At this stage no-one can confidently envisage our work, our communities and cities will look like on the other end of this. Among the haze of uncertainty, we at kinetica are seeing opportunities being unveiled in front of us, and within a climate of necessity, a focusing on how we could work as opposed to how we traditionally worked.

For professional services, a new norm will be a function of what we learn through this “beta testing” of virtual working and remote collaboration, and more so, that which we are brave enough to take into the new norm. We may collectively be motivated to test the long-established norms which we have come to except through repetition of and the mimicry of the generations before us.

This is a real life, real time, case study on modern life and among other things, an experiment on the aspects of the urban system which may or may not be redundant as a result of technological advances.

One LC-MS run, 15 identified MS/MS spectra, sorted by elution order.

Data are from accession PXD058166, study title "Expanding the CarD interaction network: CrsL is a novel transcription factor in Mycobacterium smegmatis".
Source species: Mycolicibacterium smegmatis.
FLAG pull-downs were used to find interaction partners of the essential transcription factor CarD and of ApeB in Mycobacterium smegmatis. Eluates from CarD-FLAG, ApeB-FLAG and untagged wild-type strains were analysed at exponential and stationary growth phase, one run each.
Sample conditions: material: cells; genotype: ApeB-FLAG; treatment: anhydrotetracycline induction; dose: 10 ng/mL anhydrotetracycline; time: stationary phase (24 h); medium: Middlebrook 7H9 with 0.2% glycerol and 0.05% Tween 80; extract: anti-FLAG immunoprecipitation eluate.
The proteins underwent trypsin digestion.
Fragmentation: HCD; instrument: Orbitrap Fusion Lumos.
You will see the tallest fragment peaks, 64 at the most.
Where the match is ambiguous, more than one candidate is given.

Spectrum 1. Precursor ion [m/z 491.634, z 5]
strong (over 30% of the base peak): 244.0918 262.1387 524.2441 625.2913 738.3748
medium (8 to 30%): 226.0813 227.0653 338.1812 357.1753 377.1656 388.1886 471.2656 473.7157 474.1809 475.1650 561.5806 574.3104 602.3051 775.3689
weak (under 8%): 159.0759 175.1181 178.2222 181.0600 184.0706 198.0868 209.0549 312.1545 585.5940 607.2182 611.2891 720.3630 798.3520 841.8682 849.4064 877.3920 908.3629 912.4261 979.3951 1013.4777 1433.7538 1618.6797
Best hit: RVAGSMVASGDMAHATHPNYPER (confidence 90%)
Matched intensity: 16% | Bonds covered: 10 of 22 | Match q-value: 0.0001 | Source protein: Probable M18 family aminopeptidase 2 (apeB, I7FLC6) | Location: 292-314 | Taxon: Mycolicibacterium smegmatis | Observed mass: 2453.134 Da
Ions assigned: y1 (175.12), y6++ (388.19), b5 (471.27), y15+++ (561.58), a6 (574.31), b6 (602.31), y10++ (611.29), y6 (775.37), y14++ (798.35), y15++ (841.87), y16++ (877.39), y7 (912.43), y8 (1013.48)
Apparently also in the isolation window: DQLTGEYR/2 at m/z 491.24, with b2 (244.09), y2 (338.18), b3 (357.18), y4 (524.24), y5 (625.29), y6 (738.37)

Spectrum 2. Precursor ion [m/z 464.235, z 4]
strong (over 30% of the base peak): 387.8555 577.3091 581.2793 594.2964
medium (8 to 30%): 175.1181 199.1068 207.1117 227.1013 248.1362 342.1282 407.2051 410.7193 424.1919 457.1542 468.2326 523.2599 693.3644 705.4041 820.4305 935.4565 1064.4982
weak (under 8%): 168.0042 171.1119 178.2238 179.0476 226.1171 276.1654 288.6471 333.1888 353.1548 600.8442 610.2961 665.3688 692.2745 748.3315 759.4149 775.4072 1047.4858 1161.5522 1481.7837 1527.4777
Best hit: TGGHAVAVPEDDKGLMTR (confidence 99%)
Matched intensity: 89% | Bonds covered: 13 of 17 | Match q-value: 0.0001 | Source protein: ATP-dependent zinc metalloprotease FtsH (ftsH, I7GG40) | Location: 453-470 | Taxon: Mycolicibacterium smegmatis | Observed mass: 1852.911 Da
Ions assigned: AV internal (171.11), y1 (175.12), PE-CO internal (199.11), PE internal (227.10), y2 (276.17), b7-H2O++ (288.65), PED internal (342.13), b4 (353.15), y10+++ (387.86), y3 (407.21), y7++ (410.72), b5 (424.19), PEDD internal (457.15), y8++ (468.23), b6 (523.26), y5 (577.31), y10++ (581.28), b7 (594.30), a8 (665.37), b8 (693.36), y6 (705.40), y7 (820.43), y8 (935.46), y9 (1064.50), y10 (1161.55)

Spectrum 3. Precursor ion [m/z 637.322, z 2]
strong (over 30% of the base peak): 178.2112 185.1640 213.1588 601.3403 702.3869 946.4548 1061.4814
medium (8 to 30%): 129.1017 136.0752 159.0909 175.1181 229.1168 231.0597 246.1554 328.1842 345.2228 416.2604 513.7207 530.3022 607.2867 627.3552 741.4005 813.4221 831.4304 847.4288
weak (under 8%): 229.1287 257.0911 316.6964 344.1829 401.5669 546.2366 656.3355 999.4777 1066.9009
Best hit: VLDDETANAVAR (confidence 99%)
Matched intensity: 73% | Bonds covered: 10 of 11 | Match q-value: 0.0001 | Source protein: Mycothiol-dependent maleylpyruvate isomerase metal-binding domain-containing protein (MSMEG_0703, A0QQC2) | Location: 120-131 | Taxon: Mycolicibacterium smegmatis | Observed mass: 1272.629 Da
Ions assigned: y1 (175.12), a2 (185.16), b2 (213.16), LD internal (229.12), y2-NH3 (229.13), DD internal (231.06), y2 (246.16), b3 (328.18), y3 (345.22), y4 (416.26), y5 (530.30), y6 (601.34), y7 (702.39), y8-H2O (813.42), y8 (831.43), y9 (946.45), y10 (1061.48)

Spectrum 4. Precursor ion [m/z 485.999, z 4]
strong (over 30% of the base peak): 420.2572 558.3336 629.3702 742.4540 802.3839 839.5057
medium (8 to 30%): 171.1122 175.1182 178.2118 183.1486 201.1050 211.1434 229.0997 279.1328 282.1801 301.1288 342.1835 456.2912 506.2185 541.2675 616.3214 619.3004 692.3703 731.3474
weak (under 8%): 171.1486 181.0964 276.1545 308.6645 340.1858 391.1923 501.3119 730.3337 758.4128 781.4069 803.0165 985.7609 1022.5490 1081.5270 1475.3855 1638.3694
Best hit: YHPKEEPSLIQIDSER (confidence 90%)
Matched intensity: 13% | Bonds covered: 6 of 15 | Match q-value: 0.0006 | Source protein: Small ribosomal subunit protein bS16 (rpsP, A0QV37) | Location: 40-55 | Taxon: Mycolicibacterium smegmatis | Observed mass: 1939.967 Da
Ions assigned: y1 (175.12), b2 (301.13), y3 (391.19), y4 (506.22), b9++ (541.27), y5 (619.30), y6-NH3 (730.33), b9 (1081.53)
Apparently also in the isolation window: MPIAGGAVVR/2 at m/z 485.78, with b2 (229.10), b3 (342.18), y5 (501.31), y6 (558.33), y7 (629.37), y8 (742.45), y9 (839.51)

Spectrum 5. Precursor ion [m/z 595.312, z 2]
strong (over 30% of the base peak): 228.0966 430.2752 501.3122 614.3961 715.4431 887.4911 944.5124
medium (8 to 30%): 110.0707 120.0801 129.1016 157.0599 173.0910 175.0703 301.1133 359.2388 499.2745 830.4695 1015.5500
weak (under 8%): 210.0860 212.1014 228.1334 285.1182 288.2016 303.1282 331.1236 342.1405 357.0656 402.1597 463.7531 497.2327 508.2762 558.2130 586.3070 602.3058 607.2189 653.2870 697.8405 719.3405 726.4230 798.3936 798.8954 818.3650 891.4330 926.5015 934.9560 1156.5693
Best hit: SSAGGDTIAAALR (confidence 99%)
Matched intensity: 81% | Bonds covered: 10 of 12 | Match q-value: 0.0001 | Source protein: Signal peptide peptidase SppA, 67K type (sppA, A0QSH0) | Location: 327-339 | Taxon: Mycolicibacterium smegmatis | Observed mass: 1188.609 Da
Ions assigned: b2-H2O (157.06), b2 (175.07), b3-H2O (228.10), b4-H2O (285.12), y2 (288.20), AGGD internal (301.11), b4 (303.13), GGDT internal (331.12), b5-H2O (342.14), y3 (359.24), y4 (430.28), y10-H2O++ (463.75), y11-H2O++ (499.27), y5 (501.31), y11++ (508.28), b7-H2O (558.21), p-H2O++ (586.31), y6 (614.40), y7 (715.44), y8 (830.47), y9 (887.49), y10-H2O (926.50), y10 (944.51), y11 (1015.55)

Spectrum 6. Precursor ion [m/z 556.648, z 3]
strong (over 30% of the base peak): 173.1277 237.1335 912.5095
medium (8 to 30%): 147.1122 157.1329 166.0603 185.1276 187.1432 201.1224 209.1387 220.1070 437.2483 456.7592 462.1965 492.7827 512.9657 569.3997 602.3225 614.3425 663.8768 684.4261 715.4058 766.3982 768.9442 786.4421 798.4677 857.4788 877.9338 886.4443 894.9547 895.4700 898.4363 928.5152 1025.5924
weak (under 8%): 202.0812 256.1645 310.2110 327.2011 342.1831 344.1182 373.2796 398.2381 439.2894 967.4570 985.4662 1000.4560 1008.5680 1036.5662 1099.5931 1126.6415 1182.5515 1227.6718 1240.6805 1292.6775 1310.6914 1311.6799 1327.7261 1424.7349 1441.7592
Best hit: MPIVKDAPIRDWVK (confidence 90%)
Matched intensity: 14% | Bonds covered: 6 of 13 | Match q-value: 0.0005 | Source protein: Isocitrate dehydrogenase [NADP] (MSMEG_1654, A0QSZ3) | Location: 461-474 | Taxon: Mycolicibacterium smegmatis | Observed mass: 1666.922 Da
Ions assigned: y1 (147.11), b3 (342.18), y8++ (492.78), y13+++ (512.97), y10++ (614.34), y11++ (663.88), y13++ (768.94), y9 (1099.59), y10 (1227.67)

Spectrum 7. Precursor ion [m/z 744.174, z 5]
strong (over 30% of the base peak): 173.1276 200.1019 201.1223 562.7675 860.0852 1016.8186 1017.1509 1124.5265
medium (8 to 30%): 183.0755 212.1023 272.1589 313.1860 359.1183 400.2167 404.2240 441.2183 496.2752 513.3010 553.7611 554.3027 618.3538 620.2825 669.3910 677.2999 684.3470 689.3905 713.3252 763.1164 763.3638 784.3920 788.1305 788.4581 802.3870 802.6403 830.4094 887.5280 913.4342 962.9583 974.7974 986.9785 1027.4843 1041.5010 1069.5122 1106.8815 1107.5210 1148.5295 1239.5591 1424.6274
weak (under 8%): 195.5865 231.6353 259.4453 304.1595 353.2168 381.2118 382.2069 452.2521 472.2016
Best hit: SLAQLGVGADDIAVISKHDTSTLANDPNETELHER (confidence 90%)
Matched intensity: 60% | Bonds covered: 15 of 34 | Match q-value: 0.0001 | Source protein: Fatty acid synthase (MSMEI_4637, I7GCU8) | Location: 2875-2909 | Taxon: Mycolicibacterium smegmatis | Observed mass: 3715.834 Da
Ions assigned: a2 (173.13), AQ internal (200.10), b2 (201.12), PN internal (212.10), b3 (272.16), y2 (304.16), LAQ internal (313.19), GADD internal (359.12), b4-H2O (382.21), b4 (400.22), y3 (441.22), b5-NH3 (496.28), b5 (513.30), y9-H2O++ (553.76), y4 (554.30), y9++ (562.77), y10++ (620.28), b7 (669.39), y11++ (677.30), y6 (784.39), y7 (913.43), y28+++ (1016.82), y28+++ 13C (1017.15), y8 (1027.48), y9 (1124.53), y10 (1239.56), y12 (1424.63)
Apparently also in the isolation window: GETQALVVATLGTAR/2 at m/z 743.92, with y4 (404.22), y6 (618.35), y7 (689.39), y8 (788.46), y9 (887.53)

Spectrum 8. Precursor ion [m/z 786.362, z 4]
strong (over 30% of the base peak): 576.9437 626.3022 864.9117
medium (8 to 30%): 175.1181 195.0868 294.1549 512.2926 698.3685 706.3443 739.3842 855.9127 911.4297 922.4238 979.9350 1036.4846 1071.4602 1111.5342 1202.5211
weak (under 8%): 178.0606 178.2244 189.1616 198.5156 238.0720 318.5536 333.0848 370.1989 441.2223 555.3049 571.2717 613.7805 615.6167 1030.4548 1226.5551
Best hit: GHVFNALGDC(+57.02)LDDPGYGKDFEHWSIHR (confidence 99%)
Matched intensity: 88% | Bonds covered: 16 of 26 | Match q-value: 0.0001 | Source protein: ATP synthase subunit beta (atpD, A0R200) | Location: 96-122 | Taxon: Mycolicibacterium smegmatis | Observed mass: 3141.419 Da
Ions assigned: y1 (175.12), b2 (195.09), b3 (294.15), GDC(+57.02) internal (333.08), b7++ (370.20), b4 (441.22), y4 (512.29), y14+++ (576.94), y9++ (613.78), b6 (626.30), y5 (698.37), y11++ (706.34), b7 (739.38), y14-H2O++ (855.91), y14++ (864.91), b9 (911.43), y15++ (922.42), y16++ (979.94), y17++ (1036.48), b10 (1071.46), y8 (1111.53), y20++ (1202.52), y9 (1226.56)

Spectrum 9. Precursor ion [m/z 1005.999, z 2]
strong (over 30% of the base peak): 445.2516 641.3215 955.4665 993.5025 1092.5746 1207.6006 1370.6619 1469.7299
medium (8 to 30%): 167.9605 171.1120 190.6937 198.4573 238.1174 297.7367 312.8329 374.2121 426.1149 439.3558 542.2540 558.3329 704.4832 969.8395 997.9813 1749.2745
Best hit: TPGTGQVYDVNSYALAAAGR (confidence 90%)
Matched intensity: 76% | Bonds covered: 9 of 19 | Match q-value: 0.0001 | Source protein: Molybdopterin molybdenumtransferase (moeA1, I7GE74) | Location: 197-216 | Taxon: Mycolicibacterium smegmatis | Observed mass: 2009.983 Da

During my mounting hours working from dining room table I, like many others facing this transformation, find myself pondering over many a planning, transport, social and economic quandary.

  • If indeed a proportion of the workforce shifts to remote working what are the impacts on our roads and congestion? If one assumes less congestion, less need to carry larger volumes, what do we do with surplus infrastructure? Is this the catalyst to redistribute a public good dominated by car to the pedestrian or active public realm?
  • If demand for the physical office space is in fact reduced how will we adapt surplus floor area to provide co-working or co-tenancy arrangements? Could there be such a fall in demand that office floor space is repurposed to address the shortfall is housing?